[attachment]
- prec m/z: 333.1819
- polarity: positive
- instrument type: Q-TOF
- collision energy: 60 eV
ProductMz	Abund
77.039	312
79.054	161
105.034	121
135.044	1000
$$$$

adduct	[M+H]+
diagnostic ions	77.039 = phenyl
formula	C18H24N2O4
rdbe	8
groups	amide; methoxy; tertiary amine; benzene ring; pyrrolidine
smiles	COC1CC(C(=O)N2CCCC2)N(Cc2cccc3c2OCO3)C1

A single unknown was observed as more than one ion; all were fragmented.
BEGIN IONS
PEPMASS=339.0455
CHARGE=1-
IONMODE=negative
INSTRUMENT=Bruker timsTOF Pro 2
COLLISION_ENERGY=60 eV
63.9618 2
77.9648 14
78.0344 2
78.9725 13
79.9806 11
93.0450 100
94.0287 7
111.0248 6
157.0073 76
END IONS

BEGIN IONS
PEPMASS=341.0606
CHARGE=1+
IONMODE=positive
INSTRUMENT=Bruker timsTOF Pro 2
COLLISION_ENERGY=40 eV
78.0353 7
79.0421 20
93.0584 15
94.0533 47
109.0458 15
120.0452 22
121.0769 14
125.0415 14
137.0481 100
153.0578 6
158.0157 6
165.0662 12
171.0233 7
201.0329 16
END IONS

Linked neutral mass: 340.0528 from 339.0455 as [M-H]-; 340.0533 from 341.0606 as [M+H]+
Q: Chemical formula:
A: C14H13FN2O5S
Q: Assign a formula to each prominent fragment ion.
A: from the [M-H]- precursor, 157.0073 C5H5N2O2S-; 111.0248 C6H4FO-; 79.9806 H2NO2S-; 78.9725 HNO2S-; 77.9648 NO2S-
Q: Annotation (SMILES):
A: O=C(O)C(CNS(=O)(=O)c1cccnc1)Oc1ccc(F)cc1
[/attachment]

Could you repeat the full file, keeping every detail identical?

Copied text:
- prec m/z: 333.1819
- polarity: positive
- instrument type: Q-TOF
- collision energy: 60 eV
ProductMz	Abund
77.039	312
79.054	161
105.034	121
135.044	1000
$$$$

adduct	[M+H]+
diagnostic ions	77.039 = phenyl
formula	C18H24N2O4
rdbe	8
groups	amide; methoxy; tertiary amine; benzene ring; pyrrolidine
smiles	COC1CC(C(=O)N2CCCC2)N(Cc2cccc3c2OCO3)C1

A single unknown was observed as more than one ion; all were fragmented.
BEGIN IONS
PEPMASS=339.0455
CHARGE=1-
IONMODE=negative
INSTRUMENT=Bruker timsTOF Pro 2
COLLISION_ENERGY=60 eV
63.9618 2
77.9648 14
78.0344 2
78.9725 13
79.9806 11
93.0450 100
94.0287 7
111.0248 6
157.0073 76
END IONS

BEGIN IONS
PEPMASS=341.0606
CHARGE=1+
IONMODE=positive
INSTRUMENT=Bruker timsTOF Pro 2
COLLISION_ENERGY=40 eV
78.0353 7
79.0421 20
93.0584 15
94.0533 47
109.0458 15
120.0452 22
121.0769 14
125.0415 14
137.0481 100
153.0578 6
158.0157 6
165.0662 12
171.0233 7
201.0329 16
END IONS

Linked neutral mass: 340.0528 from 339.0455 as [M-H]-; 340.0533 from 341.0606 as [M+H]+
Q: Chemical formula:
A: C14H13FN2O5S
Q: Assign a formula to each prominent fragment ion.
A: from the [M-H]- precursor, 157.0073 C5H5N2O2S-; 111.0248 C6H4FO-; 79.9806 H2NO2S-; 78.9725 HNO2S-; 77.9648 NO2S-
Q: Annotation (SMILES):
A: O=C(O)C(CNS(=O)(=O)c1cccnc1)Oc1ccc(F)cc1